The Real Green Monster of Fenway: Game 2

Red Sox vs. Yankees – August 10, 2016

Working my second Yankees vs. Red Sox game in a row at Fenway Park, I was skeptical if the scattered bunch of Yankees fans had it in them to participate in something as communal as recycling. I mean, I know that the Yankees are spectacular at recycling wash-up talent year after year, but I doubt they’d know anything about aluminum or plastic. I was later proven wrong by two elderly ladies sporting “Babe Ruth” and “Lou Gehrig” jerseys (two respectable ex-Yankees), who dropped their perfectly clean hot dog trays into my bag and said “thank you” both smiling back at me. I’m getting cynical I guess.

Before the game was set to begin, I went for a little walk around the upper level of the balcony. Walking up the staircase  on the third-base side brought me past Fenway Farms, the rooftop garden where they harvest 4,000 lbs of fresh produce each year. The kale stalks alone were so big, they looked like they would’ve taken a lumberjack to cut them down. I also encountered Children’s Hospital drop boxes at every exit for returnable cans and bottles. The proceeds from depositing each can and bottle, at 5 cents a piece, is then funneled to Children’s Hospital. Just assuming that each of the 10,000 fans that are seated in the upper level drink one beer or soda, and deposit it into one of the drop boxes, would result in $500 per game and $40,500 per season. All for the good causes of recycling and children’s health.

Sustainability initiatives, such as these, are pretty commonplace at MLB stadiums nowadays; whether its Miller Park in Milwaukee becoming LEED certified, or the Oakland Athletics handing out over 10,000 redwood tree seedlings to fans as an Earth Day promotional. Although, I have to say that the Red Sox do a pretty good job relative to their peers. At Fenway, the  concessionaire partner, Aramark, composts the left-over food after the games, and there are solar panels installed on the roof-tops, which heat the stadium’s water. It’s impressive if you think about it, because the Red Sox are in a business environment where the performance of the team and ticket sales are central to their success. Yet, still they manage to run sustainability initiatives on a large scale. I wish more businesses would take a page from the them, and realize that it’s not too difficult.

Here’s a video that explains the greening of Fenway Park in better detail. The video is a bit antiquated, and says that the Green Team is made up of “20-40 volunteers” each game, which isn’t accurate anymore. In 2008, there was apparently a large group of BU students who would regularly volunteer for the Green Team and collect recycling. I can only imagine how much CO2 equivalent savings could be achieved with 40 or 50 people obtaining around ten bags each. *Sigh*. Not surprisingly, I was the only one working this game, which can probably be blamed on the before-game rain and mugginess.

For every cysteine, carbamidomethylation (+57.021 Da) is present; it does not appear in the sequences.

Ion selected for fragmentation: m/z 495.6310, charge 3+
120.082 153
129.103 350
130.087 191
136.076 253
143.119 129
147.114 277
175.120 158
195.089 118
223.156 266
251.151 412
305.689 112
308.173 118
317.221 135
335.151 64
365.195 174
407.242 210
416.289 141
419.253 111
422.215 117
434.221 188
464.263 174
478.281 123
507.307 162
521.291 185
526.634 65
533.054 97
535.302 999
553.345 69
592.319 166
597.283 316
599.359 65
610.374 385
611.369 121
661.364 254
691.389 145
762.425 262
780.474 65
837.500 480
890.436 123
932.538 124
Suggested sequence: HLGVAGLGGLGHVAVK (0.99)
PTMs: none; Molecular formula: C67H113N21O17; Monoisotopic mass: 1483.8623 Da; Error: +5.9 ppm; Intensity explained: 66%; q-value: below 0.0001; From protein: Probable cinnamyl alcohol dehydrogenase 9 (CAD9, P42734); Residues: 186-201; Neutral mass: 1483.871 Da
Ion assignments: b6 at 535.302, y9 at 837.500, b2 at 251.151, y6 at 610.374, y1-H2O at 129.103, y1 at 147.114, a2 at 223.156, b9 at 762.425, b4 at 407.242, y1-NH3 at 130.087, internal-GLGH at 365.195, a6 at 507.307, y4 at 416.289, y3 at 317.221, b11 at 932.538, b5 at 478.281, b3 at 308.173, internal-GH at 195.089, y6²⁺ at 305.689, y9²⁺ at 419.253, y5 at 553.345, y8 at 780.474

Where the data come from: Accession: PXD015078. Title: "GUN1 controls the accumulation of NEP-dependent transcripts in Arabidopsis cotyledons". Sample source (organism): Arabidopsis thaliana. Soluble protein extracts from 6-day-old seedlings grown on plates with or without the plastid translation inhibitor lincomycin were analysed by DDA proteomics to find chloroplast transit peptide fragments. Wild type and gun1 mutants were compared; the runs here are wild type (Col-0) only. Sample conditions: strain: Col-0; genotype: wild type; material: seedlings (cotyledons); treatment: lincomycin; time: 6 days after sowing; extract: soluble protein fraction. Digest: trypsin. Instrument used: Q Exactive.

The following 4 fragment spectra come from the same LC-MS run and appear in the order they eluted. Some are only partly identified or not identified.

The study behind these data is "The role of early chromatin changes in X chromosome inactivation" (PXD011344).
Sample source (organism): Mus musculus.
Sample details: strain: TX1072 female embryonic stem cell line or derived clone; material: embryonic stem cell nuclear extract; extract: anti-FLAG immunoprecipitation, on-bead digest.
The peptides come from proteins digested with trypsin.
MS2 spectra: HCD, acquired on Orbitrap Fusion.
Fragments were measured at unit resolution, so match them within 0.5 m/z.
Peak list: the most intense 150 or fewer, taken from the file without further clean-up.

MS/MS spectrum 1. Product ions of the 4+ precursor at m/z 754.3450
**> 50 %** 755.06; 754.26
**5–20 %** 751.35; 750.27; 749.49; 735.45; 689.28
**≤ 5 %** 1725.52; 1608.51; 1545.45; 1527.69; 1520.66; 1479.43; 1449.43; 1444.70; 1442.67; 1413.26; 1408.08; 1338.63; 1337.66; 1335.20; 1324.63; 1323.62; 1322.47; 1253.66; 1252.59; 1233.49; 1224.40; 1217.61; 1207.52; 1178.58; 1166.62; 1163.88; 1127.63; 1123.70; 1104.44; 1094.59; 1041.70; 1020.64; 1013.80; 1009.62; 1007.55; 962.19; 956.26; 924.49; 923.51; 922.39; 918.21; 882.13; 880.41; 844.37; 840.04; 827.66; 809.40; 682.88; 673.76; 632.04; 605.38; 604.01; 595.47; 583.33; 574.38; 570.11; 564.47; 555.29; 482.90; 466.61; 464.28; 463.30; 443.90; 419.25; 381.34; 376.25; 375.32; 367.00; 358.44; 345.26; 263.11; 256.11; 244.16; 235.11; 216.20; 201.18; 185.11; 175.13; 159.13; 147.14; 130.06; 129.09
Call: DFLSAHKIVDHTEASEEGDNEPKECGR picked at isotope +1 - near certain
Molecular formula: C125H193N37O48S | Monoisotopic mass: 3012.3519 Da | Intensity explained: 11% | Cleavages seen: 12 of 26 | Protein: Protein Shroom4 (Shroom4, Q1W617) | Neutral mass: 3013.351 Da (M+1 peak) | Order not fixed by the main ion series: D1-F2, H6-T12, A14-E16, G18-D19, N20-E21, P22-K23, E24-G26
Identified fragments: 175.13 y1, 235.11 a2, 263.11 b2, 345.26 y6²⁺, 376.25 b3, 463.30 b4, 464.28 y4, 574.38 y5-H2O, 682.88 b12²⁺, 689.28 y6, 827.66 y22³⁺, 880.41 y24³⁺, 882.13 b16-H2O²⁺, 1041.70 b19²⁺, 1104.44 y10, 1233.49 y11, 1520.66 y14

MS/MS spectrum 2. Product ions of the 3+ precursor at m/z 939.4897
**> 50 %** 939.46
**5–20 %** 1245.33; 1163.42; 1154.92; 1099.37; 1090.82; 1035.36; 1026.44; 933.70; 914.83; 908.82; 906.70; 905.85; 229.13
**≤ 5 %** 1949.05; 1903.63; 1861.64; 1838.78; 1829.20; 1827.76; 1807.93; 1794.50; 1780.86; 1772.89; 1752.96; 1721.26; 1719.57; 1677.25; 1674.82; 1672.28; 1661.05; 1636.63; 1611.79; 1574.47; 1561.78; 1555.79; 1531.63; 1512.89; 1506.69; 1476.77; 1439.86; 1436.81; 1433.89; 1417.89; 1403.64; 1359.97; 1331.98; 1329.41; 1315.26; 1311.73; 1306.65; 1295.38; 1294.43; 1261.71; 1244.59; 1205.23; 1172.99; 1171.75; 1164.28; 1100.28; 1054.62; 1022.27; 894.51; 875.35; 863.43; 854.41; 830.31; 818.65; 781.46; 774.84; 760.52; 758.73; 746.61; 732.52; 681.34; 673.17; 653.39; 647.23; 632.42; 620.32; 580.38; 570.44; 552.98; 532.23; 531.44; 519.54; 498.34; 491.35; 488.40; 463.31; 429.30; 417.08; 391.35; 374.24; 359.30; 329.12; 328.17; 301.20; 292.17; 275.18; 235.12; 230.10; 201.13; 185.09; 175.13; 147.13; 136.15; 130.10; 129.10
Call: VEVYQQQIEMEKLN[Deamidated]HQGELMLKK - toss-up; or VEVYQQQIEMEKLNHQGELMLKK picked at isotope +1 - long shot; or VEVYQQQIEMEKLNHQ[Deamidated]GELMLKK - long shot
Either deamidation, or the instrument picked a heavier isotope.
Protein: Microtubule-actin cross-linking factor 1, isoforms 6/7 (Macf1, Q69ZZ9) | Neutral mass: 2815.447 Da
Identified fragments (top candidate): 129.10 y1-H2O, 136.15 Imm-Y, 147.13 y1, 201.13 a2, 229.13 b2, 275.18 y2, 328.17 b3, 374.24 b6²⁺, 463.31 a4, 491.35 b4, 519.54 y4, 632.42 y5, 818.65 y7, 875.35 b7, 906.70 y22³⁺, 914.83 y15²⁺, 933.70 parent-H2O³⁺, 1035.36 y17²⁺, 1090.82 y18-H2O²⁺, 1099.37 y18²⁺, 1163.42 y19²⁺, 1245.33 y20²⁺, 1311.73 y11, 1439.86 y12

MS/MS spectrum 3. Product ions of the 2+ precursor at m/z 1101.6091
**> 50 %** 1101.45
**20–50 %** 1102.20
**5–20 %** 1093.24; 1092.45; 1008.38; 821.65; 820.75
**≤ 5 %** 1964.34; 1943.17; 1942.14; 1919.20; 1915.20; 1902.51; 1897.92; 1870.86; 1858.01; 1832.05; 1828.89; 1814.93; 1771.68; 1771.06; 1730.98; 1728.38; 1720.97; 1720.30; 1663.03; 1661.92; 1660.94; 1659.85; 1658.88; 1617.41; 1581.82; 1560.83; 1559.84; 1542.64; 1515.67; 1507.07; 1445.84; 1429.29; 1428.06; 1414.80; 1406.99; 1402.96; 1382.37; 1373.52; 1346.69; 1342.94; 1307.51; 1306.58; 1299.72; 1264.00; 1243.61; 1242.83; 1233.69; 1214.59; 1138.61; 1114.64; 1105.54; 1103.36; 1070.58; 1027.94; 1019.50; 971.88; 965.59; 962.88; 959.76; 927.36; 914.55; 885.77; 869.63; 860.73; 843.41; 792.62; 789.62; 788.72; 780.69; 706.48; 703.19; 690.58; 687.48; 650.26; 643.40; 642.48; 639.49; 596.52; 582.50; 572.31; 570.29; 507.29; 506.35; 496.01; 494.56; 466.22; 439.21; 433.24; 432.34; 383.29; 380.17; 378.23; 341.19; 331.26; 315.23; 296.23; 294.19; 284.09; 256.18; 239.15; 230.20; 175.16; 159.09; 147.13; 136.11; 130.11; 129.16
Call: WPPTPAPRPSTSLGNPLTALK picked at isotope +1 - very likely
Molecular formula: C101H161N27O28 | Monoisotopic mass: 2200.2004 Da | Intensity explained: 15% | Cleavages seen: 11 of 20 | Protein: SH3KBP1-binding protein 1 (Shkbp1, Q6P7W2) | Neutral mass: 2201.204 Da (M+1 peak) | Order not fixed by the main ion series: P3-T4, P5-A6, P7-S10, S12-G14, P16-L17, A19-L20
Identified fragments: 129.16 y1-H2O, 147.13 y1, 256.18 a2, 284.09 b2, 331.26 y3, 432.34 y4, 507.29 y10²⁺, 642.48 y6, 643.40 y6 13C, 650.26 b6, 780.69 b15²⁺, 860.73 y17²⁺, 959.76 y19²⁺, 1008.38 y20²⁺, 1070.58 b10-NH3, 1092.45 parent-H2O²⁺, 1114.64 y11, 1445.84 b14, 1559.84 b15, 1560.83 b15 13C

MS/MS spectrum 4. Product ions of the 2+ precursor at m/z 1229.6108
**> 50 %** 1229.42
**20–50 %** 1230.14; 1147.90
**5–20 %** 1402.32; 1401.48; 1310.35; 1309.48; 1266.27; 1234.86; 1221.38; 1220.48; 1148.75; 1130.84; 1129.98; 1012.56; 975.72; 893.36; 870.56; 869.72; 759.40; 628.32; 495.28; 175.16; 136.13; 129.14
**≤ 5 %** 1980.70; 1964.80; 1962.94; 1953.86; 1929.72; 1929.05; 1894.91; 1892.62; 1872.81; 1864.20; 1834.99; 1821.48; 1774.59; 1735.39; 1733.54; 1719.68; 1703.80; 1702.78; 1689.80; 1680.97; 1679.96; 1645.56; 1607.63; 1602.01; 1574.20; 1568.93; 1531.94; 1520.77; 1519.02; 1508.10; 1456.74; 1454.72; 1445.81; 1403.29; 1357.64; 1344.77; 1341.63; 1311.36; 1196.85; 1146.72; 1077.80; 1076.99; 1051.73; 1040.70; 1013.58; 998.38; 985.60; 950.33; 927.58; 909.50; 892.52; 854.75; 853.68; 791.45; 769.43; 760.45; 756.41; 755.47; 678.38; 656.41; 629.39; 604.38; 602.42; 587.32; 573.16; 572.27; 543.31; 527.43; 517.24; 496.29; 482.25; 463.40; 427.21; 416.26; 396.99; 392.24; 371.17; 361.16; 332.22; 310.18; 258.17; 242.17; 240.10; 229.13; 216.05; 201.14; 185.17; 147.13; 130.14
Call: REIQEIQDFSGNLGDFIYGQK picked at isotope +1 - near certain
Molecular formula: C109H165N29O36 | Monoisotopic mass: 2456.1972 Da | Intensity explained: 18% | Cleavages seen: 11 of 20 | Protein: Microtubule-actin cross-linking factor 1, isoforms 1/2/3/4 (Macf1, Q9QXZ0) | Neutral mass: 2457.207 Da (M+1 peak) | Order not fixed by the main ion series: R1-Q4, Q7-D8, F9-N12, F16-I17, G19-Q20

Methodology section to explain the metrics below.

Weather: Wet and humid                                                          Date: 8/10/16
# of bags collected as a team


Contamination Errors


Final # of bags


# of bags collected in sampled section after the game


# of people sitting in sampled section during the game


Attendance at game


Estimated total # of bags in stadium


Team Bagging Average


Overall, it was not a great night for recycling. I managed only half of the previous night’s bag total, and thus my Bagging Average dropped significantly. The one Contamination Error occurred when a crunchy granola-looking guy with dreadlocks managed to sneak a handful of opened ketchup packets past me into my bag. I guess that’s what I get for judging a book by its cover, and assuming he was a person aware of the benefits of recycling solely based on his looks. From my past experience, participating in recycling doesn’t coincide with a certain “type” of person. People choose to recycle or not for many different reasons depending on their motives…not their appearances.

# of steps walked 12,844
# of individual bags collected 23
Scavenger Efficiency Rate (steps per bag) 558.4 

2016 Season Green Team Totals

Season total (less contaminated bags)

66 bags

 + 22 bags
Season total CO2 equivalent savings

1.04 mt

+ 0.35 mt

Season’s CO2 Equivalent Savings equal to:
Miles driven in an average passenger vehicle


Gallons of gasoline consumed


Pounds of coal burned


Propane cylinders used for home barbecues


Incandescent lamps switched to LEDs


Barrels of oil consumed 2.4  oil
Tree seedlings grown for ten years 26.9  adfsdf

Methodology behind these numbers

The author of this post and leading participant of the Red Sox Green Team, is Charlie Pioli; a recent graduate from Northeastern University with a B.S. in Economics and an unhealthy passion for the environment. He believes recycling is a huge boon for the earth, but far from the answer to solving the worldwide waste problem. 

Check out his Twitter or Linkedin profiles for more information about him.


5 thoughts on “The Real Green Monster of Fenway: Game 2

  1. I can’t wait to hear more! I was wondering what would count as contamination and what all could be recycled. That video and this post answered some of that. Keep up the great work! Thanks for posting on the #wastelesswednesday blog hop!

    Liked by 1 person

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